We have advised on over NZ$1 billion of NZ tech company M&A exits in the last 12 months, so we thought it would be interesting to share some trends.

  1. Buyers have money to spend: Buyers who have weathered the impacts of Covid on their business with strong balance sheets are making good use of relatively cheaper costs of capital/debt, with healthy competition among both strategic and financial buyers for NZ tech / SaaS companies – especially companies with strong product teams and global revenue streams.
  1. NZ tech companies continue to be attractive to foreign buyers:
    • No surprises here given NZ’s stable environment, pool of globally minded and talented operators and technologists.
    • As NZ’s Angel and venture capital investment scene matures, there are more and more maturing and quality NZ tech / SaaS companies that have benefited from growth capital and are ripening for exit.
  1. To grow or exit?
    • It’s a dilemma that is very personal and context dependent for each founder and their boards.
    • The ever-present dilemma becomes harder in the current market where both the availability of later stage venture capital investment and M&A interest is stronger than it has ever been for NZ tech / SaaS companies.
    • IPO continue not to be the preferred exit option (but will this change?)
  1. Haven’t met in person; no problem:
    • A sign of the times.
    • Many of the deals we’ve advised on have been between people that have never met in person.
  1. Deals can take time to initiate, but can be signed fast:
    • While many of the transactions we have advised on have been negotiated and signed at breakneck speed, transactions are generally the result of much longer courting processes.
    • We have found that this is typical in a seller-friendly market where sellers are prepared to take some time looking for and getting to know the right buyer before committing to a transaction. Interestingly, we have witnessed an increased focus on cultural alignment when determining the buyer best placed to carry the business forward.
    • Once committed, then speed of execution is key.
    • While deals can be negotiated and signed in relatively short and intense time periods, where the buyer is owned by foreign shareholders it can involve significant time between signing and completion given the nature of NZ’s overseas investment regime.
  1. Strong multiples:
    • NZ tech / SaaS companies are demanding strong revenue multiples. However, these multiples do lag behind the multiples that publicly listed companies are trading at.
    • All things being equal, the differential in multiples that publicly listed companies are trading at versus private company acquisition multiples creates opportunities for listed buyers to arbitrage the difference, creating value buying private companies with revenues at relatively lower multiples.
    • If structured right (and with an element of risk), shareholders exiting NZ tech / SaaS companies can also benefit by taking a mix of cash and stock in a listed buyer on agreeable terms.
    • These market conditions are rewarding for investors who have invested in earlier times where valuations/multiples were not as strong. Such investors are now benefitting from both revenue growth, and the higher multiples currently being paid on revenue versus the multiples they invested at.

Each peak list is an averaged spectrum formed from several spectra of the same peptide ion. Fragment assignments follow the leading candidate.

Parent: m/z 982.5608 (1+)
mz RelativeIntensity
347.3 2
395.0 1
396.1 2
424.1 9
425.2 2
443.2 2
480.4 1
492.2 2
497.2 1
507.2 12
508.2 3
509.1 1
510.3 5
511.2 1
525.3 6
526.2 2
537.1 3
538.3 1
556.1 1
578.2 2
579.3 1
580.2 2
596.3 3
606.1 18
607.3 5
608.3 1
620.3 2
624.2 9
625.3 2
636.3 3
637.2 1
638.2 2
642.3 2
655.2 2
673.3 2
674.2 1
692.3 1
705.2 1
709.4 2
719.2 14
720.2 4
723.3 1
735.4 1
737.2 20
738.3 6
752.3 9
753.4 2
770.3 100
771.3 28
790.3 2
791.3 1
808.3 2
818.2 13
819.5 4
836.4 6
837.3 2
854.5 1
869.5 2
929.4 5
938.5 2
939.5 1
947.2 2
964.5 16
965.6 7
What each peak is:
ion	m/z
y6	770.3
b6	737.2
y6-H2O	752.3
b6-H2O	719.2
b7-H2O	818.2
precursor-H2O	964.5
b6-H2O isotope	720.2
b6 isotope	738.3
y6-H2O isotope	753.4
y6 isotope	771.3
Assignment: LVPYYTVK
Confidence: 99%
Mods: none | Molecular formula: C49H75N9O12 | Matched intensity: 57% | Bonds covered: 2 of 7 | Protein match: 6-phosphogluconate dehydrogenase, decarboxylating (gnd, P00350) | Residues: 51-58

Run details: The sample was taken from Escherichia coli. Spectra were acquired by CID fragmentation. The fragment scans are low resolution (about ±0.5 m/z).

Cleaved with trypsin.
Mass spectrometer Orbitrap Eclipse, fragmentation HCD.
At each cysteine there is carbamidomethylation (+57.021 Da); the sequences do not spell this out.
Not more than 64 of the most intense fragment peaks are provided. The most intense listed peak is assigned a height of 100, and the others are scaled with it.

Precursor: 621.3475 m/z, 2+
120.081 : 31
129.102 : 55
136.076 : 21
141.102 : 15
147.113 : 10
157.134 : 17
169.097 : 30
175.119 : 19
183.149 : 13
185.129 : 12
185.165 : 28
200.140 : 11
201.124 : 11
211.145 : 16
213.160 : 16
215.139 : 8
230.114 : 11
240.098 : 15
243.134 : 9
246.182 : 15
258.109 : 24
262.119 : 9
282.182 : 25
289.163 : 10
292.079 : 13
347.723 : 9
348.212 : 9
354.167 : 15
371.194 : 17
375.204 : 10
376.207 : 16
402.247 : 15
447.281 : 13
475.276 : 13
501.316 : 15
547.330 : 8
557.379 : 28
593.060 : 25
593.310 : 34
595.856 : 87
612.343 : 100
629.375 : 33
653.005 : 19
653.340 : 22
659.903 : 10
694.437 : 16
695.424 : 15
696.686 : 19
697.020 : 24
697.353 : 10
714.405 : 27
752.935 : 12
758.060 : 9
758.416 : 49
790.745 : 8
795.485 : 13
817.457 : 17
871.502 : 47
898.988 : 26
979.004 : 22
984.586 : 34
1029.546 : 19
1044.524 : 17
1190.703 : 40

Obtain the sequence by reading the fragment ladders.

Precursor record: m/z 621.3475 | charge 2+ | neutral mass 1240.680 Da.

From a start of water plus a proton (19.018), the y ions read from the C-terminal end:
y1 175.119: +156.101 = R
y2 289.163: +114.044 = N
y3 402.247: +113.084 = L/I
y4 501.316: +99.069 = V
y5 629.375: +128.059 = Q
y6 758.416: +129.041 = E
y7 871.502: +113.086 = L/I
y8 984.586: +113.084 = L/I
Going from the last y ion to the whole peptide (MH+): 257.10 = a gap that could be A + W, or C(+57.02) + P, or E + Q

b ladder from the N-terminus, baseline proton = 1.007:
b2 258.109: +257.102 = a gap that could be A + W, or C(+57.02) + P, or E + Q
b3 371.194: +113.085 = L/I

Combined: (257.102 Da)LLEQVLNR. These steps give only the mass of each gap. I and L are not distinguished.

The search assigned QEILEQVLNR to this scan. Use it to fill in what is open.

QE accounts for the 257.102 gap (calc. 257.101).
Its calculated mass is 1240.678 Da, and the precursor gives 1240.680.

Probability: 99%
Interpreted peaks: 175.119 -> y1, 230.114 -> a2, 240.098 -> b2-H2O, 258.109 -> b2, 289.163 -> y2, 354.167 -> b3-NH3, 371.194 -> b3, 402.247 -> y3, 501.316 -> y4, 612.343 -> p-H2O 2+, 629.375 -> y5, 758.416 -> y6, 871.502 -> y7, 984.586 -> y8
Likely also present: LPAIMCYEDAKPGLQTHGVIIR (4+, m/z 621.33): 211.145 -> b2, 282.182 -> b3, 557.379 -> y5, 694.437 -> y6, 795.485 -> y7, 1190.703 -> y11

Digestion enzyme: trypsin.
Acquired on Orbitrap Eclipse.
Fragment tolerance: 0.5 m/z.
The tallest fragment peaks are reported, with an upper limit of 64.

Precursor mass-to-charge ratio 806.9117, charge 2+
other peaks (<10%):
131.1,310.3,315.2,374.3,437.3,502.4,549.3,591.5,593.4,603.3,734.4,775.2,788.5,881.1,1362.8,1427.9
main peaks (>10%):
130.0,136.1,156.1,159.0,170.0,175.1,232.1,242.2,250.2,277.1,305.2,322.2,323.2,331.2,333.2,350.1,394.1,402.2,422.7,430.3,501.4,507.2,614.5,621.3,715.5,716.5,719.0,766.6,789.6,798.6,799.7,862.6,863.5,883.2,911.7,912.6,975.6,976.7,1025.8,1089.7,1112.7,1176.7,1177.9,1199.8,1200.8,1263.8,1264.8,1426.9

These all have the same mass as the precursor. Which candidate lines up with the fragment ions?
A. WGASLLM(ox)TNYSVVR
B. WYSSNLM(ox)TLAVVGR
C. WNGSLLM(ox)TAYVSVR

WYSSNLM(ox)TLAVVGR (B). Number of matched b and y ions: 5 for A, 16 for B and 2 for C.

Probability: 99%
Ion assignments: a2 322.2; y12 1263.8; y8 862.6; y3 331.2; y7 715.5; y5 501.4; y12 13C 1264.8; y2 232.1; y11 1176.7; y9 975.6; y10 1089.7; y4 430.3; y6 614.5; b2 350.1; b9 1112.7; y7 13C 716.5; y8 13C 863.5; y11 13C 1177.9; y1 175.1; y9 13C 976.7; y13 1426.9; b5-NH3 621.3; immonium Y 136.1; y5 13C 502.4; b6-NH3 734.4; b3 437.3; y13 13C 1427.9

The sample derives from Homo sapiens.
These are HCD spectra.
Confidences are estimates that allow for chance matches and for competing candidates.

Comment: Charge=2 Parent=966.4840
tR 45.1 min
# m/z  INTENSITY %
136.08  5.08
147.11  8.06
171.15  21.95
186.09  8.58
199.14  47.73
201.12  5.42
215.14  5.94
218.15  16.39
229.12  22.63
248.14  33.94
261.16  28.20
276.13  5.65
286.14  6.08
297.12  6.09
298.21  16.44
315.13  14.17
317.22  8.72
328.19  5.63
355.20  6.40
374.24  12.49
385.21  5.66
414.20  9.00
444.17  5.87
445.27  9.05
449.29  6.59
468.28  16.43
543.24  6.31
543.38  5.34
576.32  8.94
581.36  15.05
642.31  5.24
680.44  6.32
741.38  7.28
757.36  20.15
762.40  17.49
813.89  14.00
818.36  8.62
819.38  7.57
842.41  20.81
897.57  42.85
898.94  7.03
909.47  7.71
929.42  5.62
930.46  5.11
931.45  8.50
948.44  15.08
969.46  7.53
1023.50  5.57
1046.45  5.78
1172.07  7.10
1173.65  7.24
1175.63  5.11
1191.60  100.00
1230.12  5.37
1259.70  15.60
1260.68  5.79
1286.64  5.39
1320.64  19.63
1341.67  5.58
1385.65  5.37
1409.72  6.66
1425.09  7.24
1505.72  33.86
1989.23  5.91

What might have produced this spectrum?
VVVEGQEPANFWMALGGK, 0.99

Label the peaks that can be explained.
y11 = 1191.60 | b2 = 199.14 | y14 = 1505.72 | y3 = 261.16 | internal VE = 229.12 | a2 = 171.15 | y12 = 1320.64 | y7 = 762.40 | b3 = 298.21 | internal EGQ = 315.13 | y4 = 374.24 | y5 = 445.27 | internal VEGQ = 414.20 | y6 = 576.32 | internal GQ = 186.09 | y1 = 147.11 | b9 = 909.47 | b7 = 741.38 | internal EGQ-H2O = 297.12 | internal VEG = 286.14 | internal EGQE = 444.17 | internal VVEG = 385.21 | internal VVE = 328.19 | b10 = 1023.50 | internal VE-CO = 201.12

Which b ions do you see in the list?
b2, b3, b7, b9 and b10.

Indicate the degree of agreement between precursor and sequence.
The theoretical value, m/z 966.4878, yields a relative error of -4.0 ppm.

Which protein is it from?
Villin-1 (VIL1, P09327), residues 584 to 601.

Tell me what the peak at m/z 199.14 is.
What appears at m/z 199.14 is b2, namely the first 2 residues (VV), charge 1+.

1. Mixed cash/script consideration: Perhaps a feature of relatively more listed company buyers being in the market to buy & strong capital markets in general, but we have seen a move toward sellers being more prepared to accept stock in a listed buyer to help obtain higher exit multiples.
  1. Earn-outs continue to be a feature: Earn-outs continue to be a useful feature for sellers and buyers to share some risk with buyers in return for stronger exit multiples. Earnouts featured in all but two M&A transaction we’ve advised on in the last 12 months.
  1. Employee share option schemes:
    • We have witnessed first-hand how employee share options schemes can distribute wealth to have a meaningful impact on the lives of employees and their families.
    • NZ tech / SaaS companies that implemented employee share option schemes early in their life cycle, or who have achieved significant recent valuation growth, have seen employees benefit significantly from participating in employee share option schemes.
    • Well-designed employee share option schemes can lead to significantly easier transactions to manage when it comes time to exit (and vice versa).
    • NZ’s tax rules could (should) be improved to make employee share schemes more attractive/impactful (tax symmetry between founder and employee shares would be a welcome addition).
  1. Warranty insurance:
    • Warranty insurance continues to be a popular tool for buyers and sellers to manage post-transaction risk.
    • Policies can be implemented quickly and efficiently.
    • The cost of warranty insurance premiums continues to remain competitive (1-2% of policy cover), with buyers and sellers generally agreeable to sharing the cost of premiums.
    • The treatment of insurance policy exclusions/non-insurable risk continues to be a key focus for sellers in developing their transaction strategy and their assessment of competing M&A offers.
  1. Staying in NZ:
    • Foreign buyers generally seem intent on keeping core teams in NZ, and even expanding NZ based-teams for post-acquisition growth.
    • This is a testament to NZ’s tech talent pool and beneficial for the NZ job market and tax base.

Author

Murray Whyte

Murray Whyte

P +64 27 531 3730
E murray.whyte@avid.legal
L View Murray’s LinkedIn profile here

Contacts

Bruno Bordignon

Bruno Bordignon

P +64 4 280 6260
M +64 21 277 6660
E bruno.bordignon@avid.legal
L View Bruno’s LinkedIn profile here

Tony Davis

Tony Davis

P +64 27 312 2782
E tony.davis@avid.legal
View Tony’s LinkedIn profile here

David Clarke

David Clarke

P +64 27 244 5658
E david.clarke@avid.legal